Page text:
And if you know your Sales Philosophy 101, you know that customers do not make buying decisions intellectually. They make their buying decisions emotionally.

Once their emotions are triggered, they will use their intellect to justify the purchase. Human beings can justify almost anything if they want to. You just need to make them want to. (Within reason, of course. We're talking about keeping it all legal and ethical here.)

So, your customers need to be engaged emotionally.

Your customers need to feel something.

Therefore, if we follow the notion of brand to its logical conclusion, a brand is one thing and one thing only.

Your brand is the one way you want customers to feel about your business.

That's so significant, it bears repeating.

Your brand is the one way you want customers to feel about your business.

What do you think?

All the jingles, logos, taglines, colors, fonts, slow-motion kids with puppies playing in sprinklers, high-energy montages of tight-bodied athletes crossing the finish line, double-entendre headlines that are just a bit naughty — they all need to feed into the one way you want customers to feel about your business.

Is that tickling something back there in your marketing nether regions?

Does it make any sense to your gray matter?

Do we need to pull you out of the deep end of the pool and start again back at the splash pad?

Let's take a visit through the Land O' Brand.

Let's look at what makes a brand work, some stellar examples of brand, break down why they've been so successful, and figure out how to apply the concept of brand to your own business.

Then, at some point in our journey we'll discuss how you get to your logo, color, font, jingle, tagline, t-shirt, mug, bobble-head dolls, etcetera. Until then ...

Get ready.

Tuck away any loose clothing and long hair, strap in and hang on. It's going to be a wild ride like Mr. Toad never imagined ...

IGNITION POINTS

* Brand is not a color, a logo, a font or any other technical detail about a company's image.

* Branding "harder" is not about making a logo bigger, saying the name more often, or repeating some lame, meaningless phrase.

* Branding is defining your company's personality in a way that makes the customer feel something significant about the business.

* Emotions are key. People might justify a purchase intellectually — but they first decide to buy emotionally. So it is with your brand.

FIRESTARTER

It's possible you already consider your business to be branded. How do you define your business's brand? Does it hold water relative to the points mentioned above?

CHAPTER 2

WHAT IS BRAND REALLY?

Brand is the single most misunderstood concept in marketing.

It doesn't matter who you are or what you do, chances are pretty good that you have some opinion of what brand is — and it's probably wrong.

Even Blaine's mother, a retired successful business woman with an entrepreneurial streak, challenges our definition of brand because she believes her answer is right.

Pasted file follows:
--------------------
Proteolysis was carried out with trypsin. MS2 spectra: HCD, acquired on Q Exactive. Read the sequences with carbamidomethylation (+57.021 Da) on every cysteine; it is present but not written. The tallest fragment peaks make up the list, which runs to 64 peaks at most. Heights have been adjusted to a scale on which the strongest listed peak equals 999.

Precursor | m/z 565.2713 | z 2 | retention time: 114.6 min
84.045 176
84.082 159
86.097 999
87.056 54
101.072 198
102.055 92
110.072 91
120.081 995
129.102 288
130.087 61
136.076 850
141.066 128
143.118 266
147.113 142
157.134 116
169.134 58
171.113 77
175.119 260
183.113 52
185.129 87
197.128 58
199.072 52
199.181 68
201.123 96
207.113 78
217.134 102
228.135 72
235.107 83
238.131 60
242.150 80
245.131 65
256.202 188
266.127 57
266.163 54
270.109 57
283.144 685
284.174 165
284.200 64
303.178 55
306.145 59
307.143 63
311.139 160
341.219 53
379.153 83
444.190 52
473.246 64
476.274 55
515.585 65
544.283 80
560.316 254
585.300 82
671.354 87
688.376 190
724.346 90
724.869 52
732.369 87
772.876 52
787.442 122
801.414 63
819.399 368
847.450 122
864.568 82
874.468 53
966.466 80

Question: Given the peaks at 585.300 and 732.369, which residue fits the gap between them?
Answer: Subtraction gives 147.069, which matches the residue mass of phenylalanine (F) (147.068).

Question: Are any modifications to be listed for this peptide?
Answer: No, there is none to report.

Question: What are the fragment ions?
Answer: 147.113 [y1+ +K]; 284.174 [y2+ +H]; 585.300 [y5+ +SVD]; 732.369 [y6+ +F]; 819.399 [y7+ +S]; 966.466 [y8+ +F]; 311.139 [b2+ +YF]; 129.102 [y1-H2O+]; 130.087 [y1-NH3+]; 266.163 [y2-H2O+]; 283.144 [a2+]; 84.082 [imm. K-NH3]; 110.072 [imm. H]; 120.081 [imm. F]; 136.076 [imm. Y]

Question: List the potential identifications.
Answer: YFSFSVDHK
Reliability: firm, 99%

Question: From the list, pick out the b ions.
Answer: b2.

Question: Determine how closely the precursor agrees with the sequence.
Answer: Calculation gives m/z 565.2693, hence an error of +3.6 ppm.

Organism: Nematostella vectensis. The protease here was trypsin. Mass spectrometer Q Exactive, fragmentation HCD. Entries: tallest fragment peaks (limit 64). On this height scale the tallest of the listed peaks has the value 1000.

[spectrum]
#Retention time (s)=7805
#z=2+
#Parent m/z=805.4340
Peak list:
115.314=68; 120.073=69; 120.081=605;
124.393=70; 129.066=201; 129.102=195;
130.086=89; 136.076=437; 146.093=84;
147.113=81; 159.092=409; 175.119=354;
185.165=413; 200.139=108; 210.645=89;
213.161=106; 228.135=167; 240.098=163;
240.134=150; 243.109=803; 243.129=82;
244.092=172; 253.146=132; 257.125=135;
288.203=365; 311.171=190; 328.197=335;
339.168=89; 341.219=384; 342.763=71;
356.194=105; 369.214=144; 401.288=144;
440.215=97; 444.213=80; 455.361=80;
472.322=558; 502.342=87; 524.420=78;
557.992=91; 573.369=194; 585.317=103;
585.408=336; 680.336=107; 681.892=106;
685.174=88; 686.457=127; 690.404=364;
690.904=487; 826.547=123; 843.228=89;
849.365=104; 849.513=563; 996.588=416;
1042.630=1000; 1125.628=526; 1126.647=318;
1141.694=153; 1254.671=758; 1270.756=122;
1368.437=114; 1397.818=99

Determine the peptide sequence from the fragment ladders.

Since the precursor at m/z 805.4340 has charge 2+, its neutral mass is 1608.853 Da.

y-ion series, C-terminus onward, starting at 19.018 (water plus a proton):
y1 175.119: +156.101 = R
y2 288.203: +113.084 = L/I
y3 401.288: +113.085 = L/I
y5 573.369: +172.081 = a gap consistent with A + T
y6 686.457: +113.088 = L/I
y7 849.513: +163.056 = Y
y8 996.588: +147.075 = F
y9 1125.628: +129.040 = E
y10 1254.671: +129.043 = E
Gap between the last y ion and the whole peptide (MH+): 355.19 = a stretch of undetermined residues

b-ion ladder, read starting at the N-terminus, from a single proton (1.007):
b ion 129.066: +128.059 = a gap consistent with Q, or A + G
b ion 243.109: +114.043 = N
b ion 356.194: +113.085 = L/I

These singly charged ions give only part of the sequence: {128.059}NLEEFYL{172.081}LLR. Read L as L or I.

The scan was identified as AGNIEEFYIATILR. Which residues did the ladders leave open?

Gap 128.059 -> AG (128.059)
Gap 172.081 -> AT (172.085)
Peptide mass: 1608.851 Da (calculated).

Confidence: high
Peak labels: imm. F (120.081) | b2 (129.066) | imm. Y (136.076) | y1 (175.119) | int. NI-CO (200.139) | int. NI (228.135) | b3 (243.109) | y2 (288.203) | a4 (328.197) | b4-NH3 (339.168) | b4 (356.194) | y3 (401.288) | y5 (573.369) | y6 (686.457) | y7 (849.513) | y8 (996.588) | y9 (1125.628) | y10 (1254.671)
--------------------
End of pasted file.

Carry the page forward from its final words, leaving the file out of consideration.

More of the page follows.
She believes a brand is the physical act of stamping a logo on something.

Sorry, Mom.

Now, if she meant that your brand is the act of stamping the feeling of your business into someone's psyche, she's not that far off. But you and I both know that's not what she meant.

She is also typical.

Folks, this is non-negotiable.

Brand is one thing and one thing only.

Brand is the one way you want customers to feel about your business.

And we can prove it.

How can we be so certain?

For one, we can document our assertions, which we are about to do.

For another, all kinds of people, from sole proprietors to actual, experienced marketing executives, have approached us after seeing our assertions and the supporting evidence, and said:

"I've never heard it put that succinctly."

"That's the most actionable assertion of brand I've ever come across."

"Here, have a cookie."

"Holy cow!"

Things like that.

Having the sole proprietors say this isn't too surprising. After all, they usually didn't go to school for this. They have professions like photography and massage therapy and diabetes counseling. They are specialists who know their specialty. They are not marketing professionals.

The marketing professionals, on the other hand, often find their heads spinning around. They say things like, "Wow! In the 20 years I've been doing this, nobody has ever made it so clear!"

And that's not surprising, either.

Because branding ultimately is a very simple, uncomplicated concept.

And like so many very simple, uncomplicated concepts, it takes an enormously long time to discover and master.

Possibly the only thing more difficult than defining the concept of branding is actually building a brand.

It's a bit like architecture.

It's easy to say, "Architecture is the science of designing and erecting buildings."

But actually doing it is not easy. It's incredibly complex.

It takes years of schooling and additional years of practice before one can be licensed as an architect.

And once you get there, it doesn't mean you're ever going to be a brilliant architect.

After all, look at all the truly hideous buildings out there. Or the ones that simply have no distinguishing characteristics.

What does a Frank Gehry or a Frank Lloyd Wright or an I.M. Pei have that a guy who should be designing strip malls, Trenton subdivisions and many of our great nation's slaughterhouses doesn't have?